full adjudication, "to ensure a thorough review that protects the
quality of the Watershed drinking supply, the rural character of the
Catskill region, and the residents of Ulster County and New York State."
Legislative Chairman Richard Gerentine, one of the three lawmakers who
originally voted against the move, explained that "The resolution
asks the judge to adjudicate all issues connected with the resort. That's
something I would hope he would do; it's his job anyway. I agree that
(DEC) should carefully adjudicate all of these issues, but I feel it
was a little offensive to the judge."
majority leader Mike Stock of Woodstock, however, voted in support of
what he termed "a memorializing resolution." But this
past week, Stock was whistling a different tune.
is a process we shouldn't be involved in. We support the economic development
side of the project but shouldn't be giving the court any direction
on this," he said.
December 2002, before legislative chairman Ward Todd resigned his position
to become head of the Ulster County Chamber of Commerce, the Legislature
passed a resolution in support of the Belleayre Resort project. Todd
and his wife Jane, a Town of Shandaken board member, have since been
accused by opponents of the project of having conflicts of interest
with any review of it, due to land purchases made at the time the project
was being put together involving possible rights of way tied to the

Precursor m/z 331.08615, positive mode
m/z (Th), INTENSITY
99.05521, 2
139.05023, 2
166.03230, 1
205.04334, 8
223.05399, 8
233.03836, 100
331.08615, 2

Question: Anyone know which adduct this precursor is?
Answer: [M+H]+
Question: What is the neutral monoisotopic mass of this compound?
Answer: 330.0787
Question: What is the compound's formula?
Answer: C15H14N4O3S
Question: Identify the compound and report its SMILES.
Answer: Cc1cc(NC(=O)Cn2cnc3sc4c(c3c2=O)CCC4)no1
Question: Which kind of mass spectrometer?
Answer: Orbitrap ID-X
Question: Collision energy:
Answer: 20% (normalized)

never expected to get pulled into this thing like this," added
Lark In The Park!
"I encourage all New Yorkers and visitors to
begin planning now to participate in the many educational activities
and outdoor adventures that are a fitting way to celebrate the centennial
of this unique Park."
options include more than 60 free guided hikes, walks, paddles, biking
tours, and fly-fishing events, as well as exhibits, book signings and
festivals. Co-sponsors range from The Catskill Center for Conservation
and Development and Adirondack Mountain Club, to the Catskill 3500 Club,
for all those who have had the stamina to scale the region's top peaks,
and the New York City Department of Environmental Protection.
will be fly-fishing lessons at Pine Hill Lake and the Frost Valley YMCA
up past Big Indian and Olivera , as well as a spin-casting fishing derby
for kids up at Lake Cole in distant Claryville. The Winnesook Club,
a private residential community founded in 1886 as a gentleman's fly-fishing
club, will open its doors on Sunday, October 3, for an illustrated program